WASHINGTON — Mourners flooded the steps of the Supreme Court today, many of them women, who say Ruth Bader Ginsburg is the reason they were able to pursue their passions and stand up for themselves in the work arena.
“There was a lot of weight on her shoulders, we didn’t think she would live forever, but thought she would be around a little longer. It feels like a death in the family, like the loss of a grandmother," said Janelle Diamond. Diamond says as a mother and mother of a daughter, she was compelled to pay her respects to the woman who spent a lifetime making the law work for women.
In 1971, she was instrumental in launching the Women’s Rights Project of the American Civil Liberties Union, and served as the ACLU’s General Counsel from 1973–1980, and on the National Board of Directors from 1974–1980. She was appointed a Judge of the United States Court of Appeals for the District of Columbia Circuit in 1980. During her more than 40 years as a judge and a Justice, she was served by 159 law clerks.
The justice is also responsible for fighting to open the doors of the Virginia Military Institute to women.
Ginsburg, while small in stature, became a giant voice in litigating women's rights that catapulted her to pop culture icon status and being named the Notorious R.B.G..
On the last leg of her D.C. vacation, Laura Seay made a point to stop at SCOTUS and remember the woman that she says made it possible for her to become a political scientist.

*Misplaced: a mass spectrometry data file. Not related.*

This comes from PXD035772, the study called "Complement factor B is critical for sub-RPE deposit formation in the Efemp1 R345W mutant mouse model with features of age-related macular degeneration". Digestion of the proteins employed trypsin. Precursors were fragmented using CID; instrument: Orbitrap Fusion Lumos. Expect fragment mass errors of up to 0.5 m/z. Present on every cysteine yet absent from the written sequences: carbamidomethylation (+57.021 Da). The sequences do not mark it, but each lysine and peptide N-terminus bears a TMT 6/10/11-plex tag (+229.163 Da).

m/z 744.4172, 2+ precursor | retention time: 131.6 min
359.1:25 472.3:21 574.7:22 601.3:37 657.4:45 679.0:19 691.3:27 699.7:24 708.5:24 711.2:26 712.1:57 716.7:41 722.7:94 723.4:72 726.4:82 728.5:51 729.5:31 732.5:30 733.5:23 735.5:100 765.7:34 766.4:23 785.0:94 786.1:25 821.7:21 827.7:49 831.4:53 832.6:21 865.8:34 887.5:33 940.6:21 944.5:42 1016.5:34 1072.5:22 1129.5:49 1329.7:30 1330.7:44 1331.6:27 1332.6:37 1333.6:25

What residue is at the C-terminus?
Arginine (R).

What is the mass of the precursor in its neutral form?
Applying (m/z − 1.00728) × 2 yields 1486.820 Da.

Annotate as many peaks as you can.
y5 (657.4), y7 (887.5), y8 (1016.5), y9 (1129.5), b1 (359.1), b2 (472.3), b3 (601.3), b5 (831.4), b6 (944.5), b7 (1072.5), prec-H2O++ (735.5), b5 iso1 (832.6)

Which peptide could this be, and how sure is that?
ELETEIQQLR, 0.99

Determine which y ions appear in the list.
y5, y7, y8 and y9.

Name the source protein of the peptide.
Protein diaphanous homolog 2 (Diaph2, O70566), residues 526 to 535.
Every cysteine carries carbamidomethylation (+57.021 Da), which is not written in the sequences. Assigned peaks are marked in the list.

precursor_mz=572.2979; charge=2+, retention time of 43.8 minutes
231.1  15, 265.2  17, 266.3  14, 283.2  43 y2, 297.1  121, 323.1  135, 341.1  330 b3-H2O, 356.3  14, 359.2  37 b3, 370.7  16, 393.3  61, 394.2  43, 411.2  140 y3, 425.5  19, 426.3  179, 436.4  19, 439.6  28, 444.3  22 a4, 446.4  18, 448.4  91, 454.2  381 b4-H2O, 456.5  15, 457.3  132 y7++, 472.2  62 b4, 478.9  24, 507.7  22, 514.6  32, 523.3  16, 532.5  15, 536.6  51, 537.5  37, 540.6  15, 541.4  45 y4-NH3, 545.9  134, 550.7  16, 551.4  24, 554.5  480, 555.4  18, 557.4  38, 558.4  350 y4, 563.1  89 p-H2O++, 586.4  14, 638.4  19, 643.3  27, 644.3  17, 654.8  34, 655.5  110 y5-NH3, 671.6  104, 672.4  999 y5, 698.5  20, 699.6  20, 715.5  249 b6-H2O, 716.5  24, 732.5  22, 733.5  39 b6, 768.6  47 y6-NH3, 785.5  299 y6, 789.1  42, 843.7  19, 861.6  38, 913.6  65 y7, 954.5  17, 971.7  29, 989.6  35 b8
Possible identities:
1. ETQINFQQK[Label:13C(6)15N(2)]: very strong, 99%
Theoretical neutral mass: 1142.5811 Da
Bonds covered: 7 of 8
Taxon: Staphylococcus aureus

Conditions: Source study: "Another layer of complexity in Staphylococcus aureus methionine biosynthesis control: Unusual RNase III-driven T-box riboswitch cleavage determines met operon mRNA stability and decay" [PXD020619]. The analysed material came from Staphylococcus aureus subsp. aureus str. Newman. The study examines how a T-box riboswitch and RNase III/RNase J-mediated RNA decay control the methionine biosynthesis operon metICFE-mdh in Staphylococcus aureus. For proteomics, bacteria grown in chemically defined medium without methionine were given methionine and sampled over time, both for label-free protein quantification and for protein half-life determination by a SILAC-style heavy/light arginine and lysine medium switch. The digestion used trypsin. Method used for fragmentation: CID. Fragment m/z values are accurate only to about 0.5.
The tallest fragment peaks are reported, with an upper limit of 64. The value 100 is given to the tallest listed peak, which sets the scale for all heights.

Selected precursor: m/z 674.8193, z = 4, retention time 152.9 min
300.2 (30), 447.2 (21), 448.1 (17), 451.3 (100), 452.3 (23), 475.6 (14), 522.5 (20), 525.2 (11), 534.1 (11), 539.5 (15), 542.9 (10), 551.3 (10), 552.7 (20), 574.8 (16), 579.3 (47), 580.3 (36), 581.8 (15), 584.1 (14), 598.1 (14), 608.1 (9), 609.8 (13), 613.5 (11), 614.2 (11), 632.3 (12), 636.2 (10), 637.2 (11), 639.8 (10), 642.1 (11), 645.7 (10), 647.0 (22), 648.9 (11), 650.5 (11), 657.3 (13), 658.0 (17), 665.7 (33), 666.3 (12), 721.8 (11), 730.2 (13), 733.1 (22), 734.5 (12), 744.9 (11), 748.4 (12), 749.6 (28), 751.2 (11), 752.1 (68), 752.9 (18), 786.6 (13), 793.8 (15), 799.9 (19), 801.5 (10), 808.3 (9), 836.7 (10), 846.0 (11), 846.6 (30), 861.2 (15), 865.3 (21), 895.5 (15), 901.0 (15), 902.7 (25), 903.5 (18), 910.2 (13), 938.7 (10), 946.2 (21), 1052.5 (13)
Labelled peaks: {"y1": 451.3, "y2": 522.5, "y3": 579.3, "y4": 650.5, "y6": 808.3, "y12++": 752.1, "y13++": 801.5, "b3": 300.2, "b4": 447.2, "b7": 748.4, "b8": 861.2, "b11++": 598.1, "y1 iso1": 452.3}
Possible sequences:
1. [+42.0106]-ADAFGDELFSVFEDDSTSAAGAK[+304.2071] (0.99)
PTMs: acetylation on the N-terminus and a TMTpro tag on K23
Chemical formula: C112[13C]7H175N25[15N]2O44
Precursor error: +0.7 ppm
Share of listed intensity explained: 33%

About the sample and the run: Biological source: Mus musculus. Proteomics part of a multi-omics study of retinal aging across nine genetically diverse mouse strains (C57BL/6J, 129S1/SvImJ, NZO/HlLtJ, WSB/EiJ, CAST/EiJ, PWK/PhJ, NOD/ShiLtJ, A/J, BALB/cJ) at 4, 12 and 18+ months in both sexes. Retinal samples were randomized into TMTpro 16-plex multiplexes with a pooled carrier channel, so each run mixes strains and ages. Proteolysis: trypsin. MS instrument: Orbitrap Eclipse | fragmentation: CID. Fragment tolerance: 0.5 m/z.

“The reason that I pursued the career that I pursued, that I could have the assurance that I’m getting paid fairly for my work. All the protections that women have for maternity leave, it’s almost incalculable," said Seay.
“We were looking at the court and it says equal justice under the law. That didn’t exist for women before she came along," said Seay.
According to the Supreme Court, Justice Ginsburg was born in Brooklyn, New York, March 15, 1933. She married Martin D. Ginsburg in 1954. She received her B.A. from Cornell University, attended Harvard Law School, and received her LL.B. from Columbia Law School.
She served as a law clerk to the Honorable Edmund L. Palmieri, Judge of the United States District Court for the Southern District of New York, from 1959–1961. From 1961–1963, she was a research associate and then associate director of the Columbia Law School Project on International Procedure. She was a Professor of Law at Rutgers University School of Law from 1963–1972, and Columbia Law School from 1972–1980, and a fellow at the Center for Advanced Study in the Behavioral Sciences in Stanford, California from 1977–1978. In 1971, she was instrumental in launching the Women’s Rights Project of the American Civil Liberties Union, and served as the ACLU’s General Counsel from 1973–1980, and on the National Board of Directors from 1974–1980. She was appointed a Judge of the United States Court of Appeals for the District of Columbia Circuit in 1980.